Monte Cristo Sandwich
The Monte Cristo sandwich has long been a favorite of Americans. Traditionally, the Monte Cristo sandwich is a ham, turkey and Swiss cheese sandwich served on a brioche bed that's been dipped in egg batter and fried, like French toast. Most Monte Crisco sandwiches are lightly dusted in powdered sugar and served with a side of raspberry jam for dipping. Different regions in the country offer different variations of the Monte Cristo sandwich. For example, in some parts of New York state, the Monte Cristo Sandwich is served with thousand island dressing instead of the more traditional jam. This method is often referred to as "Cumberland Head" style. In other places, the gourmet sandwich is served with maple syrup or a sweet mustard sauce. Some restaurants in the country offer the Monte Cristo with roast beef instead of turkey or ham and cheddar cheese is often used in favor of Swiss cheese.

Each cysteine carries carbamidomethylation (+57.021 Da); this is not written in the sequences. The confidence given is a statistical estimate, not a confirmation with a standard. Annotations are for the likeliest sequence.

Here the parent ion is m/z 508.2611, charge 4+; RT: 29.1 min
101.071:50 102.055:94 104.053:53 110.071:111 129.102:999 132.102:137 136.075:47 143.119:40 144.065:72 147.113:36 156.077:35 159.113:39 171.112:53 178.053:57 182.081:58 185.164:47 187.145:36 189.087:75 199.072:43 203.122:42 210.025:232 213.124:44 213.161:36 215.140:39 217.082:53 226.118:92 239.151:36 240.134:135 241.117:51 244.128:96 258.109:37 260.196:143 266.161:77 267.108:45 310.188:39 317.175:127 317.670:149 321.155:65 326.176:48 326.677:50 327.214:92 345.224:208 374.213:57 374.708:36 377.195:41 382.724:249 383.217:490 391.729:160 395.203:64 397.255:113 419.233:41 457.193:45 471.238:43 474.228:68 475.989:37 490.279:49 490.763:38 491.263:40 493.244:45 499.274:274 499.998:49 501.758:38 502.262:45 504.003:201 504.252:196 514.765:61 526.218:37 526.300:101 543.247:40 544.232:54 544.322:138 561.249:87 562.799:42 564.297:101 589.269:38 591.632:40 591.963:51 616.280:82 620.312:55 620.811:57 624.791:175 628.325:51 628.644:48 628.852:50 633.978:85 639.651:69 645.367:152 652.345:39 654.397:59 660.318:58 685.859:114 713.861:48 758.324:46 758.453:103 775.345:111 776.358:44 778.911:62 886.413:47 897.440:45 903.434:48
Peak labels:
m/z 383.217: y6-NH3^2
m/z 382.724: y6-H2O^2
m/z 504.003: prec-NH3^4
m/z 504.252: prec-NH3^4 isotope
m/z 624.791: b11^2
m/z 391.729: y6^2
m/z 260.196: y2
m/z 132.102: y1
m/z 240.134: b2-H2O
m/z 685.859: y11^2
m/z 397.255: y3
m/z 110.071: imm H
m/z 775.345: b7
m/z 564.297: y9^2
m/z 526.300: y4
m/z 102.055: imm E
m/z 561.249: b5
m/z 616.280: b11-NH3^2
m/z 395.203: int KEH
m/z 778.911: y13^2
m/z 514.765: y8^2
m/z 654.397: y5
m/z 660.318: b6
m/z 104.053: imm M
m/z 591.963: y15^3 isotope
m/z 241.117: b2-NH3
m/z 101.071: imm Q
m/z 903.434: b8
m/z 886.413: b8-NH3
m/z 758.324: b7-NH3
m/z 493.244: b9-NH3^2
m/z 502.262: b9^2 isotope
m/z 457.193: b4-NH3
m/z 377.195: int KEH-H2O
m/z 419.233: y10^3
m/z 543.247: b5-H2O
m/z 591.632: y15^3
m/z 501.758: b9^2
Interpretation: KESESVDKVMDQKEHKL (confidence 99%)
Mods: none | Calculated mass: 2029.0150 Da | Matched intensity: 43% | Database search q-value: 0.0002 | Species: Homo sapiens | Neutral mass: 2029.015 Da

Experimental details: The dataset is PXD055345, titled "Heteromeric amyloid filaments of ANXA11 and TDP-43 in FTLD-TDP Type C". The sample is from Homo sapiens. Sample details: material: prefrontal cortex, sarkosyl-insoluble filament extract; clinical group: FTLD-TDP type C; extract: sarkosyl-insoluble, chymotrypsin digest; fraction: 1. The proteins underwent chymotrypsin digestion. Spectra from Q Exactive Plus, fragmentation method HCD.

Most food historians believe the Monte Crisco sandwich derivates from the French grilled cheese gourmet sandwich, Croque Monsieur. The French version of the original Monte Crisco made it's debut in a café in Paris in 1910. This gourmet sandwich, made with Gruyere cheese and ham served on crustless bread and fried in butter, can be still be found in France and parts of Switzerland. Sometime between 1930 and 1960, the more traditional American version of the Croquet Monsieur began appearing in cookbooks in the United States under variations of the names French Sandwich, Toasted Ham Sandwich, and French Toasted Cheese Sandwich. It is believed the first Monte Crisco sandwich was served in Southern California in 1950. The Monte Crisco sandwich made its mainstream debut in 1966 when it was served in the Tahitian Terrace and Blue Bayou restaurants in the New Orleans's Square in Disneyland. The Monte Cristo's popularity spread from there and can be found at café's and sandwich shops all over the country.